I am designing the journey of a game for a client these days. It is a fun activity, also when you don’t have all the information you need to complete it. Anyway, it can be struggling, because it is very critical for the entire project.

A journey is the prediction of how the Players should behave in the game. At the same time, a journey imagines what the game offers to the Players, according to each stage they are in. When the journey is extremely detailed, usually you have a game with less freedom. The possibility space leaves fewer choices for the Players. When the journey is just sketched, you may oversee things too much.

General rules for journeys

  • Draft your journeys on a spreadsheet
  • The first column (or one of the first columns) should always be regarding the time
  • There should be some feature to represent the stage of the Players inside of the game. In many games it is level
  • You can briefly describe what the Players should do and the narrative around it given by the game
  • Each step should have its goals
  • Each goal should be reached using at least a single mechanic, or a combination of mechanics (skill atom). The key here is to always teach something. Remember: to have fun is to learn
  • You can define the challenges that the players will find over the journeys
  • Reaching each goal (every line/step of the journey) should unlock something meaningful for the next steps of the journey

It is hard to imagine exactly how the whole game should go. Especially with big games. Journeys are usually iterative, at the project start you have less definition and more questions. You can add those questions in a separate column. It is not necessary to balance at this stage, keep it clean and balance later. The last thing, journeys are very much needed also for simple puzzle games. In that case, we talk of the beat chart more than the journey.

Join the Scott Rogers Fundraiser Event

Scott Rogers, game designer, master and author of fantastic books needs some help. We are organizing a FREE online conference to raise funds for him.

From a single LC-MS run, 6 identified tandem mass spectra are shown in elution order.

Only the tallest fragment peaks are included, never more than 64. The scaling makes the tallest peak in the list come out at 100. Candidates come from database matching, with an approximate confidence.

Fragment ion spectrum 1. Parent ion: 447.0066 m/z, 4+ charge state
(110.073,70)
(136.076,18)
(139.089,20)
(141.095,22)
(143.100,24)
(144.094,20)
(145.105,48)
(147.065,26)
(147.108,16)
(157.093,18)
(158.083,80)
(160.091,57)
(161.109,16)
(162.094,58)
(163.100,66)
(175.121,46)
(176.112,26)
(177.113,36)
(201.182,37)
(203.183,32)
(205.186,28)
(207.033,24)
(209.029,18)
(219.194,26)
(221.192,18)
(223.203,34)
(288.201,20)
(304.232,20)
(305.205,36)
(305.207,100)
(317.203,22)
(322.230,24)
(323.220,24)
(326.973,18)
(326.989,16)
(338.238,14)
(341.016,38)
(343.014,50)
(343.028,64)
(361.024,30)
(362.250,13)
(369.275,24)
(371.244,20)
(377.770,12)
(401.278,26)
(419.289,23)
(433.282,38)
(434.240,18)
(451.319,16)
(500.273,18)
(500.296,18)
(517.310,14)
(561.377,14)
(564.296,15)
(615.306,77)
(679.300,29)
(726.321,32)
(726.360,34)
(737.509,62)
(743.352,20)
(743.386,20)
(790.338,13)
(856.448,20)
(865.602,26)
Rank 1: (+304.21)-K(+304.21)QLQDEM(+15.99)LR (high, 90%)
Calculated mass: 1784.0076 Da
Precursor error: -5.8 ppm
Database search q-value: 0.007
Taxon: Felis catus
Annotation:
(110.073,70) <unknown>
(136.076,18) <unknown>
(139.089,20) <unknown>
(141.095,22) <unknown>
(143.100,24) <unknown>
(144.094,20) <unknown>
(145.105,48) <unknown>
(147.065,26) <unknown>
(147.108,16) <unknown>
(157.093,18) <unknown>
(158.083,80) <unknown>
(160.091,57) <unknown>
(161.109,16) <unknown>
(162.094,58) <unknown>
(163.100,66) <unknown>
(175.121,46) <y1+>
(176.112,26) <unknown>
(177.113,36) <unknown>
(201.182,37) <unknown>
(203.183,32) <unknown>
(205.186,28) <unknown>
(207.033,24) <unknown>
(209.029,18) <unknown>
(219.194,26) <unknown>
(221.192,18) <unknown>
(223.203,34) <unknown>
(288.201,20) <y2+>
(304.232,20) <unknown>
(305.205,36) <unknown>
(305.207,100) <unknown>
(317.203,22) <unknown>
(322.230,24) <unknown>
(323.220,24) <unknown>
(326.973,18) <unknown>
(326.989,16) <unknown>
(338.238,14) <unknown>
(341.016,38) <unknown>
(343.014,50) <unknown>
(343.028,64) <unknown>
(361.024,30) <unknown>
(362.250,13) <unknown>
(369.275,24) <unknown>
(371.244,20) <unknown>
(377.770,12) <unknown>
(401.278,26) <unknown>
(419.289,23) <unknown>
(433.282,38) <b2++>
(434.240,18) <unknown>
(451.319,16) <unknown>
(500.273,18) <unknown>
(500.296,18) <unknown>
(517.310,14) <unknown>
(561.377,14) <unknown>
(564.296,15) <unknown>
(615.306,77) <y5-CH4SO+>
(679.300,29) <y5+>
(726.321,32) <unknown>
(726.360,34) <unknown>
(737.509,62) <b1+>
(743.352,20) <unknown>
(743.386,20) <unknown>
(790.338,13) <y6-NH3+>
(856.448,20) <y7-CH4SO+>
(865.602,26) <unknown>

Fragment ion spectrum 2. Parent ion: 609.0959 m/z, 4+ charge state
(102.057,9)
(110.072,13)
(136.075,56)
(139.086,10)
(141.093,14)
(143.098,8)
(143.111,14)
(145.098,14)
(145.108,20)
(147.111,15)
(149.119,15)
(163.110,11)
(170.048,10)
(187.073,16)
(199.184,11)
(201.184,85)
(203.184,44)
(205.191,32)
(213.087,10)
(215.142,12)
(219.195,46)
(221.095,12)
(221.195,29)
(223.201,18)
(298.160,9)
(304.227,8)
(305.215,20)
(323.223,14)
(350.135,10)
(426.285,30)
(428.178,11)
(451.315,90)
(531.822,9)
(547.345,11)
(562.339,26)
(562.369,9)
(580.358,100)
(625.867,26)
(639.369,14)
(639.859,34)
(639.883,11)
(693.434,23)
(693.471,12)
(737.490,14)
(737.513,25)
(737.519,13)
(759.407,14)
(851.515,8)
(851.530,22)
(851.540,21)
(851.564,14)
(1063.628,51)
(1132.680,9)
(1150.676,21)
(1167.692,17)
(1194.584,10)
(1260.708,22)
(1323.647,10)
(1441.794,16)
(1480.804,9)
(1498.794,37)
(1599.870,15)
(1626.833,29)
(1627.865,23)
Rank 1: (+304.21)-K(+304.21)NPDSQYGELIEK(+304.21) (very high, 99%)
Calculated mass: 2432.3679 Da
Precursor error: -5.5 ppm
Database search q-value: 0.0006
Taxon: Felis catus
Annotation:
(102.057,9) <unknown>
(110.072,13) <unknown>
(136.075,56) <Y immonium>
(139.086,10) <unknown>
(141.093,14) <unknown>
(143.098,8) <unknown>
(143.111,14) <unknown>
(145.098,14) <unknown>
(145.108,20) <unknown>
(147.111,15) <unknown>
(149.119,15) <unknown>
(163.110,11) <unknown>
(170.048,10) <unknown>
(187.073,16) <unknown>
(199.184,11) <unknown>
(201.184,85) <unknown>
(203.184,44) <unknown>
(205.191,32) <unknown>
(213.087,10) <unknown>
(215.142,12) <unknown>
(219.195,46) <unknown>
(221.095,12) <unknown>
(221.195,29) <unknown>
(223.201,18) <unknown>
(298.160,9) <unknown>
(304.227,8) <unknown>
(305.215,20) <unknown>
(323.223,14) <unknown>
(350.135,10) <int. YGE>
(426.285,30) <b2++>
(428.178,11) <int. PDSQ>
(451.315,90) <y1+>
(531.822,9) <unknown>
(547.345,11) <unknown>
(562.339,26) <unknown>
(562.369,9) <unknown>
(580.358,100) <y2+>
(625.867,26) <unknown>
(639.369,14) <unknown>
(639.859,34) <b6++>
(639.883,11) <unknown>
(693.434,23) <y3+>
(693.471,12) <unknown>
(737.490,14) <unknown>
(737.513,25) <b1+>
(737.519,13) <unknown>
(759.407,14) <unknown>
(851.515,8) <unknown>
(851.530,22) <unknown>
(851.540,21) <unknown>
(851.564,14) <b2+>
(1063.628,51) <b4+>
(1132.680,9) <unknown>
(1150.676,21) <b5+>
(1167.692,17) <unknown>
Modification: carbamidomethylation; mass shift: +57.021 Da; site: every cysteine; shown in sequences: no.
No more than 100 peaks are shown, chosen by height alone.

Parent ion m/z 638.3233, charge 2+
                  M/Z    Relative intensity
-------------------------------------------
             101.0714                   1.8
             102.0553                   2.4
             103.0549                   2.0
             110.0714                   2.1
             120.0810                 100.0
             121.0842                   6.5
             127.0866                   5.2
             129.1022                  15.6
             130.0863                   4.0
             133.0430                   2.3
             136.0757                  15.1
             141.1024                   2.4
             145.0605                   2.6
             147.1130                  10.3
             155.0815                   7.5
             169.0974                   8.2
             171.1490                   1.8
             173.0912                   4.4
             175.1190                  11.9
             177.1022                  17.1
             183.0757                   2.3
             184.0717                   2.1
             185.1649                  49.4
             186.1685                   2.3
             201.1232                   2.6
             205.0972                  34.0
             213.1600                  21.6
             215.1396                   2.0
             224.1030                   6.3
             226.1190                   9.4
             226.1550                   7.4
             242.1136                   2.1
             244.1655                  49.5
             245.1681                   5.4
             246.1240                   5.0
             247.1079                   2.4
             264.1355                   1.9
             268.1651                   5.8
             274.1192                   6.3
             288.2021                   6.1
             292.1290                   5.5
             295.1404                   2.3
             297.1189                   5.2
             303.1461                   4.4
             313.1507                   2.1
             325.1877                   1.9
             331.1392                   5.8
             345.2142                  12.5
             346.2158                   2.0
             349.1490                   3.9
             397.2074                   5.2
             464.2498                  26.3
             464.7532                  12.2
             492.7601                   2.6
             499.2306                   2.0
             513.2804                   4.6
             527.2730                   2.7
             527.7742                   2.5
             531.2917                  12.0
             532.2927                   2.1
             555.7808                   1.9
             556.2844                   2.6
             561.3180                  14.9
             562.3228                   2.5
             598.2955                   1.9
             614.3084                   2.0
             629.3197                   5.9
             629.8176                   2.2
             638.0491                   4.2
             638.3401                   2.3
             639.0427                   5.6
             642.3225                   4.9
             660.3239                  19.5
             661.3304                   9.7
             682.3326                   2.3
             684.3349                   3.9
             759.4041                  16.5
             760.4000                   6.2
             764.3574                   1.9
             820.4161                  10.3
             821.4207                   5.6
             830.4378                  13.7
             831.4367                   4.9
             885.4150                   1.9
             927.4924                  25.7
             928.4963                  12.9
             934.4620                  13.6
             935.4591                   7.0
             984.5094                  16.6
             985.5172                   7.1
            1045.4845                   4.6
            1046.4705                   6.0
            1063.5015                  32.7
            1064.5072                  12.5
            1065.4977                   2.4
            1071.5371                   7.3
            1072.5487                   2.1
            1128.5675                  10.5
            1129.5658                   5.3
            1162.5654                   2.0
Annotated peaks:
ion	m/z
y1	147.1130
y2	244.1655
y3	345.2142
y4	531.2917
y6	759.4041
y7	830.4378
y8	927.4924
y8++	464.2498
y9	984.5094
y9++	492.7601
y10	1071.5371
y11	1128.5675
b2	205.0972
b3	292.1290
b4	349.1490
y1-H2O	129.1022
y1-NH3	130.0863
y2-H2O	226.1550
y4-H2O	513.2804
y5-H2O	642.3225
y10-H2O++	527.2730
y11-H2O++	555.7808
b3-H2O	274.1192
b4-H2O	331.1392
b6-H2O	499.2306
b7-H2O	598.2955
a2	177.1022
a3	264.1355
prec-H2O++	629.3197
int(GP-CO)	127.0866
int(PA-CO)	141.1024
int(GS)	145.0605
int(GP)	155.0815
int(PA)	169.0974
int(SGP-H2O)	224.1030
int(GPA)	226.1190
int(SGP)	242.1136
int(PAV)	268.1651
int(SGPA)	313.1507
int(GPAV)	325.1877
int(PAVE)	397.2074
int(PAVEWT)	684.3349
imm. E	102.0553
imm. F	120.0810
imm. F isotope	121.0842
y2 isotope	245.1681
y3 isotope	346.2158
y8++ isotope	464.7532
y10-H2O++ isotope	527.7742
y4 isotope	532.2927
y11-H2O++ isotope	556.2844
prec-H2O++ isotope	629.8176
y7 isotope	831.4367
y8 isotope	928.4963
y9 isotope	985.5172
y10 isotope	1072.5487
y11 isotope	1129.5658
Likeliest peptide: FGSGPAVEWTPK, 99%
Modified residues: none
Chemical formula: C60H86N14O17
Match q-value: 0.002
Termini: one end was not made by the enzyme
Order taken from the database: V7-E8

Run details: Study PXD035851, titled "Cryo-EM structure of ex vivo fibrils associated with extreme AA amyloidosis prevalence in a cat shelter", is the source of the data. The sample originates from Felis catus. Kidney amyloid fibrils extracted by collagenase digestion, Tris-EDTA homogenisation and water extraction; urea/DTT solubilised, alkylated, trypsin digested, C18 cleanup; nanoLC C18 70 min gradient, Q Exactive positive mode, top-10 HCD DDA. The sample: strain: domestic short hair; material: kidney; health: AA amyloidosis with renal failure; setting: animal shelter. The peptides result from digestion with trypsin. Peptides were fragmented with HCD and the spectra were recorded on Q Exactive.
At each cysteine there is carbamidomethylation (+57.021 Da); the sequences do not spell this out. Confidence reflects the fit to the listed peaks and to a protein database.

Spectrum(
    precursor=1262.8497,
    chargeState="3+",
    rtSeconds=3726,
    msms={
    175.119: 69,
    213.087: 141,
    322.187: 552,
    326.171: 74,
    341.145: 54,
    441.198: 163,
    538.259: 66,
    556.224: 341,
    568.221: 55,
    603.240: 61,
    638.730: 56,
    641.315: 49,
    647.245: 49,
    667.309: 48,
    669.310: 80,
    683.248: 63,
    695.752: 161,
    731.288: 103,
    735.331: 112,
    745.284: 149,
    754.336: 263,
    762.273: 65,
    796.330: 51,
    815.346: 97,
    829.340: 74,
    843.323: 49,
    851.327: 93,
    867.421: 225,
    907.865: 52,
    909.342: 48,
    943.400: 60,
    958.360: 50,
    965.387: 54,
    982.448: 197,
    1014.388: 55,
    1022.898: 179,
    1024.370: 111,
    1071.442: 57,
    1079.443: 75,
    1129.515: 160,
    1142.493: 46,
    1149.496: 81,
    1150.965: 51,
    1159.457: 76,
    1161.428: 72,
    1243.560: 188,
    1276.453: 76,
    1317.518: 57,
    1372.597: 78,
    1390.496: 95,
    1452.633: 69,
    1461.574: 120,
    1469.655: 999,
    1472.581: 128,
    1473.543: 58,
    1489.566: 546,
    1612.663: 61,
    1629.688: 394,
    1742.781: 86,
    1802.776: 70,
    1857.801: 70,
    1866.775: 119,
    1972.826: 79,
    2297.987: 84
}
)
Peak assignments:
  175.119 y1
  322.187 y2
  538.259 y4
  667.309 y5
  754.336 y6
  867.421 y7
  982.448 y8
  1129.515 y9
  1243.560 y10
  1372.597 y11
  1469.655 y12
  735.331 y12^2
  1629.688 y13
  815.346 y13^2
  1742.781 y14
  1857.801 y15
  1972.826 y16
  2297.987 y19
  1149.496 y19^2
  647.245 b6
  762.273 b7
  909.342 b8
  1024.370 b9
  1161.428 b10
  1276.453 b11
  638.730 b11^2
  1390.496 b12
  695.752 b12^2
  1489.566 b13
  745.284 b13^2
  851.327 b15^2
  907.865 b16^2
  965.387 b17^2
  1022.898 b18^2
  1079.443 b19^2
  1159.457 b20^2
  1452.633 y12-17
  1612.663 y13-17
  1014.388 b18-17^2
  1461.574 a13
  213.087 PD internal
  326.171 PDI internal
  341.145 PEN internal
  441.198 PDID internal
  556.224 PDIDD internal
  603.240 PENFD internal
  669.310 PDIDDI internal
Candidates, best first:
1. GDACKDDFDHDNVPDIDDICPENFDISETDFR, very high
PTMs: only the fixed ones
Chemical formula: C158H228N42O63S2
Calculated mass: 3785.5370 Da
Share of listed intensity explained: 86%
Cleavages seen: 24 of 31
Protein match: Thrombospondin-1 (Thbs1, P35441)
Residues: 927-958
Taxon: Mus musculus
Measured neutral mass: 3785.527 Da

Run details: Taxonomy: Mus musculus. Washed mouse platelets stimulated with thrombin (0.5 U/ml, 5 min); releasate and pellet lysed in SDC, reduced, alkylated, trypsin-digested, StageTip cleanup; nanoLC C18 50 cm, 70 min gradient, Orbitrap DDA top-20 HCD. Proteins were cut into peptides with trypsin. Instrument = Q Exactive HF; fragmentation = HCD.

You can join the conference here. It’s on Sat, February the 3rd. Event link here.

I will give a speech. From Books to Games: My Freelance Journey as a Self-Taught Game Designer

Years ago I had to create my opportunities in game design because the scene here in Barcelona was hard to navigate, to say the least. Thanks to books like “Level Up!” I managed to create my method of getting there. Tomorrow, I will share this method at the conference.

See you there!

Portfolio for juniors

The other day a guy asked me: “Should I add game deconstructions to my portfolio?”. He is a student, willing to join a company as a junior tech designer. I said “no”, and I was not sure it was the right answer after all.

When a company looks for a junior designer, it is not to grow their talent and all that. They derive technical tasks for the juniors. The seniors can focus on things related to the vision and the design strategy, then. Imagine you are a recruiter or a manager looking at a portfolio. What do you focus on?

The answer is that you focus on the technical skills. You want to know if you can give technical tasks to them. You want to know if with them you will be able to focus on higher-level chores.

A portfolio should be concise and straight to the point. Show 3-5 projects focusing on very technical things when you are a junior. Leave the analysis and the breakdowns to senior professionals on their blogs. They do not have time to focus on tech stuff.

Answers that matter

Every time I say to someone that I design video games, the common question is this. “Can you show me the game you made?“. And my answer is that I can, but my games are not Mario or Quake.

this is one of the games I helped make. Probably the most successful one, for sure one of the dumbest

Others in this industry would give the same answer. It is what makes an industry, in the end. You don’t ask a car worker “Can you show me a car you made?“. The worker is one of the dozens who worked on a car. Still, you ask that to a game designer because we have this idea of a very personal thing. Which indeed is true, but reality is deeper than that.

The reality is that you hardly work on a project you love. And the few people who work on those projects are the ones that achieve recognition at a certain point. I mean, if they insist and persist in their goals.

I want to celebrate everyone that is building in this moment. Because you will be the future of the industry. You decide to build something in which you believe. You can be an indie or a new team inside of a big corporation. Many sides of an industry that permits different exits.

I cannot really show anything, because I have always worked on games belonging to ideas and vision which came from others. Maybe that is the right answer to the first question of this article.